Sustrans and the National Cycle Network
Working with local authorities across Britain, Sustrans develops green transport routes designed to promote cycling and walking.
Fifty years ago, 25% of all journeys made in Britain were made by bicycle. Today that figure has dramatically fallen to a mere 1%*. Traffic volume, noise, congestion, pollution and road danger discourages people from walking or cycling. Sustrans believes that building practical projects designed to encourage people to start cycling again is a first step in tackling traffic growth and its adverse affects on our communities.

In the 1980s and 1990s, Sustrans demonstrated that people would come back to cycling if the conditions were right. Strategic lengths of disused railway were converted to cycleways. Bristol to Bath and York to Selby railway paths were early examples. The popularity of these routes was self evident for leisure trips and utility journeys, as well as providing a perfect nursery route for new cyclists and walkers.

In 1995 Sustrans embarked on the development of a National Cycle Network supported by an initial grant of £42.5m from the National Lottery Millennium Commission. By the end of 2001, 6000 miles had been officially opened across the United Kingdom including many sections of abandoned railway lines.

*Urban Task Force Report - "Towards An Urban Renaissance"



  back to top

Other important beneficiaries

People with disabilities including disabled cyclists and wheel-chair users have restricted independent access to the countryside. Smooth surfaced paths on former railway lines provide a safe and easily traversed environment.

Horseriding is a popular pastime in rural West Yorkshire. The ancient bridleway and by-way network is well used but on-road sections pose serious dangers for horses because of increasing traffic volume and speed. Converting disused railways to shared use paths in rural areas also provides a unique opportunity for horseriders to gain improved access to the local bridleway network. In West Bradford district there are opportunities to connect with the Pennine Bridleway and other routes which may be developed through the 'Lost Ways Project'.

Critically, the railway legacy remains a resource with huge potential for tourism and leisure. In an area where landowners look to secondary business opportunities to supplement low farming incomes the trail offers an opportunity to diversify into cycle hire, bed and breakfast, riding schools, livery stables and tea rooms.

Other benefits include the protection of local wildlife habitat, railway heritage conservation and school field trips.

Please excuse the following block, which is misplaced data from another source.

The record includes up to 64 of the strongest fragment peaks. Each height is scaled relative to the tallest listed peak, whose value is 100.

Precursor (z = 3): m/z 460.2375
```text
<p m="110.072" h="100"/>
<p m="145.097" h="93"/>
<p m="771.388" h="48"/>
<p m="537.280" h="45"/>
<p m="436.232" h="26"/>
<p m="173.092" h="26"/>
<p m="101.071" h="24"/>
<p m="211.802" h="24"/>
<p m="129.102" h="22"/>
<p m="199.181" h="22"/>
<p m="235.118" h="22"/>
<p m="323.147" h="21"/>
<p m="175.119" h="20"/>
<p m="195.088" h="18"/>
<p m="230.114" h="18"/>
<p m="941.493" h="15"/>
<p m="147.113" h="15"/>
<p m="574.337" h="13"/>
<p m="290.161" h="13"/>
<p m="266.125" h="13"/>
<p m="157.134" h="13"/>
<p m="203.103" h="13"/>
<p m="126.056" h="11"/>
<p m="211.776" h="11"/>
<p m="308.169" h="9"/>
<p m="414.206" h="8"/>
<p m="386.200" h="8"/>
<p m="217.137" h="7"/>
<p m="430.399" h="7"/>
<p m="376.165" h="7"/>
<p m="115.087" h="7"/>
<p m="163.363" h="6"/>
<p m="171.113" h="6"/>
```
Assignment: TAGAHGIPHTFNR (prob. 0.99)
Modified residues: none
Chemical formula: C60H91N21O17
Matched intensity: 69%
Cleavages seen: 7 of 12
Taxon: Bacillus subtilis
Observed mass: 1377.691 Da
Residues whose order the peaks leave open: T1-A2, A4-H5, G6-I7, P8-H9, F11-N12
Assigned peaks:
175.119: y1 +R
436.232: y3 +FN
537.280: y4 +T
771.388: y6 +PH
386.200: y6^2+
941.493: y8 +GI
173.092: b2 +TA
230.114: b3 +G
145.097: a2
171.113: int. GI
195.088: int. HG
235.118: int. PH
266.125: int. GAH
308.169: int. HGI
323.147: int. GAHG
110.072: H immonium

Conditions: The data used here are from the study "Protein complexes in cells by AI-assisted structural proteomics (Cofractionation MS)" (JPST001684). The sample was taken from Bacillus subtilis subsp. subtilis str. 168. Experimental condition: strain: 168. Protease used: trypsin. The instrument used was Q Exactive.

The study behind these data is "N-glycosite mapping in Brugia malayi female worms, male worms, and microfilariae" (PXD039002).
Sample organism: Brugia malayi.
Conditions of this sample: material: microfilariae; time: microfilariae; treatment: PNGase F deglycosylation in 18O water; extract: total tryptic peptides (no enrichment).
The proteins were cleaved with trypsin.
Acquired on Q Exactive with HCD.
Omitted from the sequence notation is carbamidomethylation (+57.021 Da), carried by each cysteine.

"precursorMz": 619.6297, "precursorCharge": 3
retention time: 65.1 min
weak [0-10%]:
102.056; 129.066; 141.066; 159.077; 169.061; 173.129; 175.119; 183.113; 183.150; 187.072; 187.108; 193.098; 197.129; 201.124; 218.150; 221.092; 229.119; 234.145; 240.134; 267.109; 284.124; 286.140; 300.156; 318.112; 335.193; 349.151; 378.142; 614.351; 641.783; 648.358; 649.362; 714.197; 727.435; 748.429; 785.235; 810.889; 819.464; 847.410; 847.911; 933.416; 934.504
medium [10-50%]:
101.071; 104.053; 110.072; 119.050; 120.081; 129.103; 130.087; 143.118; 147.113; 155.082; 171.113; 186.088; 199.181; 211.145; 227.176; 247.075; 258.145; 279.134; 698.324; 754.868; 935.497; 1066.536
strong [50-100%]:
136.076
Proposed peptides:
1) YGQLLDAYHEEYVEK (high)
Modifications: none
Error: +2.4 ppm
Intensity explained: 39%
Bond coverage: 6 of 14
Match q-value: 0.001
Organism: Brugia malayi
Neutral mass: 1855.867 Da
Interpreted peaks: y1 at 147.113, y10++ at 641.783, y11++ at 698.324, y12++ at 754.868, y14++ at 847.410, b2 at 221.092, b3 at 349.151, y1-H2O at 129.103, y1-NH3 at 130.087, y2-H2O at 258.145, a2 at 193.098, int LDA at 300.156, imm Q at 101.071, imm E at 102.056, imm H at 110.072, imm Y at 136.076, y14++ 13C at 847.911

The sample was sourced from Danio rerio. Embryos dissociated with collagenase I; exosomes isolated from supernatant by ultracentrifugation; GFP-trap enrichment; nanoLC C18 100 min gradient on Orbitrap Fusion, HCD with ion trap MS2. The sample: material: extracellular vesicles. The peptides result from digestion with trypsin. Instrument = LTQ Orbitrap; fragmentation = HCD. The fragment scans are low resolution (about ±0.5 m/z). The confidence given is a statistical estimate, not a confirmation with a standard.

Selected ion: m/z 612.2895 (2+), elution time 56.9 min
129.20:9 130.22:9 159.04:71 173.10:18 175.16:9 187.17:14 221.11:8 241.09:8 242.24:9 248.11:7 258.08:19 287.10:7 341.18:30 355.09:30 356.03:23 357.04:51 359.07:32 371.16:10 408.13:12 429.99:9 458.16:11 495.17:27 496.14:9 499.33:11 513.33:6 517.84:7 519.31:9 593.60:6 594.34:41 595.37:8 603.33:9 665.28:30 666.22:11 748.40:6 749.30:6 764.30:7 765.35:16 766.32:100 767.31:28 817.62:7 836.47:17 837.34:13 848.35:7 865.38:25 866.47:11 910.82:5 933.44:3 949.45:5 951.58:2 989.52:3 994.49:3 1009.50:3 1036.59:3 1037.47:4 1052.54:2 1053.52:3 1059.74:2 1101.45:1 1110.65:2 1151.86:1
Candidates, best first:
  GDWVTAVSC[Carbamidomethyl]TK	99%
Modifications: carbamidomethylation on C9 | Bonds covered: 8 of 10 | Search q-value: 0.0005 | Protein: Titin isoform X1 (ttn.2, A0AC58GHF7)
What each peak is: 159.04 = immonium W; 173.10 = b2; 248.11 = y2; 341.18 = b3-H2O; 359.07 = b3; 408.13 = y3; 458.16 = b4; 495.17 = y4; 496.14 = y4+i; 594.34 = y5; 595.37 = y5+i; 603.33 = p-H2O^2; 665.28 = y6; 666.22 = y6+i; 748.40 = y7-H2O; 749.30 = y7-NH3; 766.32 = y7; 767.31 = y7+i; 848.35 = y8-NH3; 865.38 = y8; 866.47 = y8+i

back to top  

Bradford's "Alpine" railway

The Cullingworth to Queensbury railway was an extraordinary late Victorian engineering achievement which required a succession of dramatic viaducts to carry locomotives across the rolling Pennine landscape. The last train ran in 1963. Five stations were pulled down and the station sites at Cullingworth, Wilsden and Denholme were occupied by local business concerns. A school was built on Thornton station site and some landfill tipping has been allowed between Thornton and Queensbury. Forty years after closure however much still remains including undisturbed sections of trackbed and the three famous viaducts of Thornton, Hewenden and Cullingworth. Assessing the feasibility of utilising sections of the railway track, bridges and viaducts, and resolving the route where it is necessary to leave the old railway formation is the purpose of this report - thereby forming a nationally recognised high quality trail, capable of stimulating broader regeneration and further sustainable development.


  back to top  

The Kirklees Experience

"The Spen Valley Greenway is a green corridor that follows the route of the old Spen Valley Rail Line between Bradford Low Moor and Dewsbury. The Greenway forms part of the National Cycle Network Route 66 which will eventually connect Hull and Manchester via York Leeds and Bradford. The Greenway is a partnership between Kirklees Metropolitan Council, Sustrans and the Spen Valley Greenway Forum who represent a broad range of local interest groups. Sustrans acquired the ex-Spen ÒValley Rail Line in 1999 with the Council offering matching commitment to construct a path with a financial contribution to avoid its permanent break-up. The track itself is a 2.5m wide tarmac path with a number of ramped access points providing easy access onto the cycleway from nearby highways, footpaths and bridleways. The path is a permissive one and has shared use between pedestrians, cyclists and wheelchair users with horseriders permitted to use the adjacent informal ballasted trip for horseriding. The route has been landscaped and embellished with sculptures and route markers to provide information and additional interest. The total cost of all three phases was approximately £730,000.

A Scrutiny Panel set up by Kirklees Council reviewed the process and action which has resulted from the Greenway, to assess the success of the scheme and to review the strategy for schemes of a similar nature in other parts of the District. The Panel has been considering detailed submissions of the background and information from officers, visited the Greenway and received evidence from interested parties. Almost without exception, the development and the use of the Greenway has been commended and welcomed by all parties. Comments have been noted that the Greenway has enhanced the quality of life, health and well being of the community, reduced crime and the perception of the threat of crime. It has also supported the economy in the increased local sales of cycles and the increased use of hostelries near to the route. It has provided safe routes to schools in the area and provided a wildlife corridor through the Spen Valley".

Extract from LTP Annual Report 2001from Kirklees Council


  back to top